Coffee 6 (‘Moer’ Coffee)

Y-coffee-recipesJake Uys, co-owner of  YUM Eat Cafe, loves his coffees. He creates the tasteful coffee creations; preferable slow-brewed and sometimes with a time-consuming manual finishing touch. The beans are on his specification roasted at the Beanery in Hermanus and per coffee-order ground on the spot. Every speciality coffee needs its own ground, exact weight, water temperature, etc. Weekly, every Tuesday, Jake writes his coffee post for this blog. Starting with the history and ending with the perfect ‘Latte’. The first four postings were excerpts from Wikipedia about history, cultivation, processing and brewing.

Y-moer-koffie1‘Moerkoffie’, as we know it today in South Africa, has its origins in the late 1700 and early 1800 in Europe. The “trekboere” and settlers were the first people in South Africa to make use of the “coffee biggin method “, a predecessor of the filter system. In this device ground coffee was placed in a flannel or muslin bag suspended from the rim of a metal or aluminium pot.  Because of the bag, the coffee stays in contact with the water longer, producing a different type of brew.  The same method was used by many generations of Afrikaners as well as my predecessors on the Highveld of the Eastern Escarpment of South Africa. The families all adapted the method of making coffee whatever suited them best.  The description (‘recipe’ if you like) that follows is the one my family used.

YUM Eat Cafe coffee grinderMy mother used to buy green Arabica beans from a supplier near Volksrust.  She would roast the beans in a pan, turning them often to get an even roast on the top of a very hot coal stove.  I can still remember the beans being almost a milk chocolate colour. She usually roasted just enough beans to last for a week!  We had a wall mounted coffee grinder that had been in use in the family for many years.  We would grind just enough coffee for one pot of coffee.  We used two heaped tablespoons of coffee (+ 60 g) that went into the muslin bag hanging into the coffee pot.  The pot gets filled with boiling water (at altitude + 96 degree C).  The capacity of the pot we still use today is 1 litre.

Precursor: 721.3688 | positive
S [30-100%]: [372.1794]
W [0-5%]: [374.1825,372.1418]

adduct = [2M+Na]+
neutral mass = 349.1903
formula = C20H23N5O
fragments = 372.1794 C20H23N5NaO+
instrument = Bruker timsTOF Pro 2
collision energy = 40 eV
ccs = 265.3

Now comes the tricky part! Bring the water to the boil, turn the heat down immediately and let it simmer for 2 minutes.  Take the coffee off the stove and pour into cups.

The coffee is usually enjoyed black with a little bit of sugar – a bit of cream will not do the coffee any harm! We never left the coffee on the stove to become bitter!  The whole process was repeated when more coffee was needed. Sometimes people left the pot on the cooler part of the AGA stove, but the coffee usually became so strong that nobody would drink it.


One comment on “Coffee 6 (‘Moer’ Coffee)

  1. Reblogged this on Life in a village named Stanford and commented:
    Part 6 of an interesting series about coffees written by Jake Uys of YUM Eat Cafe in the village.

    Liked by 1 person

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